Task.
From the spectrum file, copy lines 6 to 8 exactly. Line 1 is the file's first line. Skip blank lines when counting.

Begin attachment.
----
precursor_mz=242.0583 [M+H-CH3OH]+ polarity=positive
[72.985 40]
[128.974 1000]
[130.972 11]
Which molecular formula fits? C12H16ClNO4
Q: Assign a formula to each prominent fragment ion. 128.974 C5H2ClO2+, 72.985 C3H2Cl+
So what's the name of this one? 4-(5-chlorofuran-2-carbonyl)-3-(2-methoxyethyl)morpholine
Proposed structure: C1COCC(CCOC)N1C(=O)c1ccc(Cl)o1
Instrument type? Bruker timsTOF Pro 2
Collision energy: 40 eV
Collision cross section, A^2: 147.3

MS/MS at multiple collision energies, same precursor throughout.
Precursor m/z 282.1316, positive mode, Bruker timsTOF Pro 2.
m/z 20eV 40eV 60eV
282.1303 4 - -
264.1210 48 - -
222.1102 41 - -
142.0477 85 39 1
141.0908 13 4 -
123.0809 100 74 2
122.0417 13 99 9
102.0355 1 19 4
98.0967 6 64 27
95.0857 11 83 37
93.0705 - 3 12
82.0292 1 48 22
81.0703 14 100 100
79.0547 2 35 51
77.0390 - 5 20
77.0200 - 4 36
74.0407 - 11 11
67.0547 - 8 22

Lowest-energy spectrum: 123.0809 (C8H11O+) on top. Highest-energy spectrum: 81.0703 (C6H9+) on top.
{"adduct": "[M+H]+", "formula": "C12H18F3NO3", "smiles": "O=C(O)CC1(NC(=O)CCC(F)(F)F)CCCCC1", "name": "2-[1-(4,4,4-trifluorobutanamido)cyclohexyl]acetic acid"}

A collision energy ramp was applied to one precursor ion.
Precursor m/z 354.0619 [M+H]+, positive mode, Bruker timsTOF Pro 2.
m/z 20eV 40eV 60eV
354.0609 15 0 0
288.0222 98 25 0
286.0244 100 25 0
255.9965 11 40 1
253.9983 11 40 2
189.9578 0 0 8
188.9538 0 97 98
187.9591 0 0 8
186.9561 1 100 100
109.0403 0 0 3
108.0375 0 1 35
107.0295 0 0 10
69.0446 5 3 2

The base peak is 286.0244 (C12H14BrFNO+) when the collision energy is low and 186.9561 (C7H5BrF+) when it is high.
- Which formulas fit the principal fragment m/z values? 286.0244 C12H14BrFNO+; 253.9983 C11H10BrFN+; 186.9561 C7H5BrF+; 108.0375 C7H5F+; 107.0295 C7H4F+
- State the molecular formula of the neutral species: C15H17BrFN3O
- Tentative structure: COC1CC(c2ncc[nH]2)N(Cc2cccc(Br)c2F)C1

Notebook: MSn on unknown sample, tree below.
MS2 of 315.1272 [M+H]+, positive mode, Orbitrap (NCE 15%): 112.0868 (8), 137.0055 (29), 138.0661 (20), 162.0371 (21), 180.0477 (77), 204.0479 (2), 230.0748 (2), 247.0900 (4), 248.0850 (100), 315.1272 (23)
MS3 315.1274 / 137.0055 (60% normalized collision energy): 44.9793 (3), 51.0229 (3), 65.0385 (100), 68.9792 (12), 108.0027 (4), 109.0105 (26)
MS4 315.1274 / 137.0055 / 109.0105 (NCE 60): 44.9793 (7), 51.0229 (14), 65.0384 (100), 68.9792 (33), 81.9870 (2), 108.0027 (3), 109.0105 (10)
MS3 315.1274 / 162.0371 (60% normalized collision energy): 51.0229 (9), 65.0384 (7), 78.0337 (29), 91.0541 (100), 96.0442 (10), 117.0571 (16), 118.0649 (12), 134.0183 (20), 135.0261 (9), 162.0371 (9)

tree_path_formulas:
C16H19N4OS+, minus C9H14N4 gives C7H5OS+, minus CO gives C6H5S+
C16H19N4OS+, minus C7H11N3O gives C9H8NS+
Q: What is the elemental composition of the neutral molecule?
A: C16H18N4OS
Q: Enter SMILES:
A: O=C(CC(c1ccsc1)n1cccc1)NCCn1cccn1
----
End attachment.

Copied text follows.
Q: Assign a formula to each prominent fragment ion. 128.974 C5H2ClO2+, 72.985 C3H2Cl+
So what's the name of this one? 4-(5-chlorofuran-2-carbonyl)-3-(2-methoxyethyl)morpholine
Proposed structure: C1COCC(CCOC)N1C(=O)c1ccc(Cl)o1